Woner häi cho isch, so het er gsäit wies em gange isch. Do chunt der jüngst Bueb, dem händse nume der dumm Hans gsäit, und frogt der Ätte ob er au mit Öpfel goh dörf. "Jo," säit do der Ätte, "du wärst der rächt Kerle derzue, wenn die gschite nüt usrichte, was wettest denn du usrichte". Der Bueb het aber nit no glo "e woll, Ätte, i will au goh." "Gang mer doch ewäg; du dumme Kärle, du muest warte, bis gschiter wirsch" säit druf der Ätte, und chert em der Rügge. Der Hans aber zupft ne hinde am Chittel, "e woll, Ätte, i will au goh". "No minetwäge, so gang, de wirsch woll wieder ome cho", gitt der Ätte zur Antwort eme nidige Ton. Der Bueb hat se aber grüsele gfreut, und isch ufgumpee. "Jo, tue jetz no wiene Nar, du wirsch vo äim Tag zum andere no dümmer", säit der Ätte wieder.

But Hans was not discouraged, and did not let it spoil his pleasure, but as it was then night, he thought he might as well wait until the morrow, for he could not get to court that day. All night long he could not sleep in his bed, and if he did doze for a moment, he dreamt of beautiful maidens, of palaces, of gold, and of silver, and all kinds of things of that sort.


Das het aber im Hans nüt gmacht, und het se e siner Freud nid lo störe. Wils aber gli Nacht gsi isch, so het er dänkt, er well warte bis am Morge, er möcht hüt doch nümme na Hof gcho. Z´ Nacht im Bett het er nid chönne schloffe, und wenn er au ne ihli igschlummert isch, so hets em traumt vo schöne Jumpfere, vo Schlößern, Gold und Silber, und allerhand dere Sache meh.

Early in the morning, he went forth on his way, and directly afterwards the little shabby-looking man in his icy clothes, came to him and asked what he was carrying in the basket. Hans gave him the answer that he was carrying apples with which the king's daughter was to find her health. Then, said the little man, so shall they be, and remain. But at the court they would none of them let Hans go in, for they said two had already been there who had told them that they were bringing apples, and one of them had frogs, legs, and the other hogs, bristles. Hans, however, resolutely maintained that he most certainly had no frogs, legs, but some of the most beautiful apples in the whole kingdom. As he spoke so pleasantly, the door-keeper thought he could not be telling a lie, and asked him to go in, and he was right, for when Hans uncovered his basket in the king's presence, golden-yellow apples came tumbling out. The king was delighted, and caused some of them to be taken to his daughter, and then waited in anxious expectation until news should be brought to him of the effect they had.

Am Morge früe macht er se uf der Wäg, und gli drufe bchuntem es chlis mutzigs Manndle, eme isige Chläidle, un frogt ne was er do e dem Chratte häig. Der Hans gitt em zur Antwort, er heb Öpfel, a dene d´ Chönigstochter se gsund äße sött. "No", säit das Manndle, "es sölle söttige (solche) si und blibe". Aber am Hof händ se der Hans partu nit welle ine lo, denn es sige scho zwee do gsi, und hebe gsäit se bringe Öpfel, und do heb äine Fröschebäi und der ander Seüborst gha. Der Hans het aber gar grüsele aghalte, er heb gwöß kene Fröschebäi, sondern von de schönste Öpfel, die im ganze Chönigrich wachse. Woner de so ordele gredt het, so dänke d´ Törhüeter de chönn nid lüge, und lönde ine, und se händ au rächt gha, denn wo der Hans si Chratte vor em Chönig abdeckt, so sind goldgäle Öpfel füre cho. De Chönig het se gfreut, und lot gli der Tochter dervo bringe, und wartet jetzt e banger Erwartig, bis menem der Bricht bringt, was se für Würkig tho hebe. Aber nid lange Zit vergot, so bringt em öpper Bricht: aber was meineder wer isch das gsi? d´ Tochter sälber isch es gsi. So bald se vo dene Öpfel ggäße gha het, isch e gsund us em Bett gsprunge. Wie der Chönig e Freud gha het, chame nid bschribe.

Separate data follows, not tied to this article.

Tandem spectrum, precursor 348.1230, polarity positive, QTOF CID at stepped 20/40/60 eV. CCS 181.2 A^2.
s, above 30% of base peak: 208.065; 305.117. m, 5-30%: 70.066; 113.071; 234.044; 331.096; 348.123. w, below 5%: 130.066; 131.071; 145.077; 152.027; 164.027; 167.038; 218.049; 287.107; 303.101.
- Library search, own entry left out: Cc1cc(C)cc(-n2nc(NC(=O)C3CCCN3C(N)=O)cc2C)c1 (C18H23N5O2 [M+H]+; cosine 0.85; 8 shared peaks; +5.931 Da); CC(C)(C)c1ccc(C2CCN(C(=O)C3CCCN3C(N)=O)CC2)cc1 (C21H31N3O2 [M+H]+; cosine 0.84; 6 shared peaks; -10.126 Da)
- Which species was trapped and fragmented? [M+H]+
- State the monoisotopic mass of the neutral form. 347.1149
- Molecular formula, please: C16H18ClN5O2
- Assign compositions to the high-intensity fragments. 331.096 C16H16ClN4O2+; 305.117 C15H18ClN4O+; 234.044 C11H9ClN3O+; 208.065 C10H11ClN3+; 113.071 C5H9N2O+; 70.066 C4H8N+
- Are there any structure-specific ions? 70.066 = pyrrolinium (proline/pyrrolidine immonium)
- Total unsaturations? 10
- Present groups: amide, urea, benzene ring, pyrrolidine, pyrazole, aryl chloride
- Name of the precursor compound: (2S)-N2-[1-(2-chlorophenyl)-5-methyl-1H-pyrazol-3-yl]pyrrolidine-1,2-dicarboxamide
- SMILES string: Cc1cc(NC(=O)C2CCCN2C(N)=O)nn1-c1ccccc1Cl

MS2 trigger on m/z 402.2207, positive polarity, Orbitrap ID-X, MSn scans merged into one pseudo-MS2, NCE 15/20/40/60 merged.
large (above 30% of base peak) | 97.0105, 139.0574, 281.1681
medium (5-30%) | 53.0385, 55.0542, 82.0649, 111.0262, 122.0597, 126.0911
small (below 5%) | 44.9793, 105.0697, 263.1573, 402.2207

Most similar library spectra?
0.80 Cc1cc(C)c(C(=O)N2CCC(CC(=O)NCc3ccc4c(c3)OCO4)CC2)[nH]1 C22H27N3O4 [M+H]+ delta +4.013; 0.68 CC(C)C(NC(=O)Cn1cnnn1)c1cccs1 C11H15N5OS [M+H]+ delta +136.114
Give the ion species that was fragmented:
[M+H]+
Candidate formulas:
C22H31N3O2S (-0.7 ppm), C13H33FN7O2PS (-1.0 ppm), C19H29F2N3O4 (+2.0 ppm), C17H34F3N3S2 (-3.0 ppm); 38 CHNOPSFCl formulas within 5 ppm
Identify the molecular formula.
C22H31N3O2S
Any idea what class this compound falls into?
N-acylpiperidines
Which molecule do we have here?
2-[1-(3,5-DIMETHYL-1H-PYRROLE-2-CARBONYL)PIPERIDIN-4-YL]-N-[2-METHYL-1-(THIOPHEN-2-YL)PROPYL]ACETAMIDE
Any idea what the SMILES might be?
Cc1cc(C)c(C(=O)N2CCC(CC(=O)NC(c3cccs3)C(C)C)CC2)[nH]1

But before much time had passed by, news was brought to him. And who do you think it was who came. It was the daughter herself. As soon as she had eaten of those apples, she was cured, and sprang out of her bed. The joy the king felt cannot be described. But now he did not want to give his daughter in marriage to Hans, and said he must first make him a boat which would go quicker on dry land than on water. Hans agreed to the condition, and went home, and related how it had fared with him.
Then the father sent Dele into the forest to make a boat of that kind. He worked diligently, and whistled all the time. At mid-day, when the sun was at its highest, came the little icy man and asked what he was making. Uele gave him for answer, wooden bowls for the kitchen. The icy man said, so it shall be, and remain. By evening Dele thought he had now made the boat, but when he wanted to get into it, he had nothing but wooden bowls. The next day same went into the forest, but everything went with him just as it had done with Dele. On the third day stupid Hans went. He worked away most industriously, so that the whole forest resounded with the heavy blows, and all the while he sang and whistled right merrily. At mid-day, when it was the hottest, the little man came again, and asked what he was making.

Aber jetz het er d´ Tochter dem Hans nid welle zur Frau ge, und säit er müeß em zerst none Wäidlig (Nachen) mache, de ufem drochne Land wäidliger geu as im Wasser. Der Hans nimint de Betingig a, und got häi, und verzelts wies em gangen seig.